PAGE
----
Ten Courses To Take Next Year

Justin Khorana-Medeiros (1L) with files from Alex Carmona (3L)

You’ve painstakingly and heart-wrenchingly filled out hundreds, if not thousands of Scantron forms this past year. Where do they all go? How does it all add up? Does Professor Alarie feed them to Blue J Legal to stop it from killing us all? I always figured they were excuses for intense self-reflection: after all, in evaluating the profs, aren’t we really evaluating ourselves? (That last line to be read in Werner Herzog’s voice.)

It turns out that course evaulations are compiled into a handy data set that future students can use to guide their course selection. For some reason, the admin has made the process of accessing this data set equal parts bizarre and draconian. Fortunately, through the heroic efforts of UV staff, the results have been compiled in digital form and we’ve used this data to make a list of the top ten classes being offered next year:

  • Intensive Course: Who Belongs? Dilemmas of Citizenship and Immigration, taught by Ayelet Shachar
  • Crime and Punishment: Mandatory Minimums, the Death Penalty and other Current Debates, taught by Nader Hasan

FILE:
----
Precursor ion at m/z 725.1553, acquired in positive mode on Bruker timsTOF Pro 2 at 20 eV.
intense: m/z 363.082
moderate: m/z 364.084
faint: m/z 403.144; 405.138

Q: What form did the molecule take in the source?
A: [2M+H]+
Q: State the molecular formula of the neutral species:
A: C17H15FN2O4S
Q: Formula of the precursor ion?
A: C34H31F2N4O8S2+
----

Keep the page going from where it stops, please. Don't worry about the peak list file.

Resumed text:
• Aboriginal Law and Policy, taught by Bob Rae
  • Franchise and Distribution Law, taught by Adam Ship
  • Advanced Constitutional Law: Security and Remedial Issues, taught by Kent Roach and John Norris
  • Capstone Course: The Role of the Judge, taught by Robert P. Armstrong
  • Advanced Legal Research and Writing, taught by Sara Faherty or Neil Guthrie
  • Class Actions Law, taught by Ranjan Agarwal, Michael Eizenga, Michael Rosenberg, and Garry Watson
  • Secured Transactions, taught by Anthony Duggan
  • Citizenship: Inside and Out, taught by Karen Knop and Audrey Macklin

Scores are created from an average of the only two important questions on the evaluation: (1) Overall, the instructor is an effective teacher, and (2) Overall, this was a good course. Teachers and courses are scored from 1 (strongly agree) to 5 (strongly disagree). Click here to see the rest of the course evaluation averages, including for clinics and first year courses.

*Note: Classes with less than 10 students were discounted, and professors teaching more than one class had their scores averaged between the two equally (no weighted averages based on class size, because I’m a law student, not a damn statistician).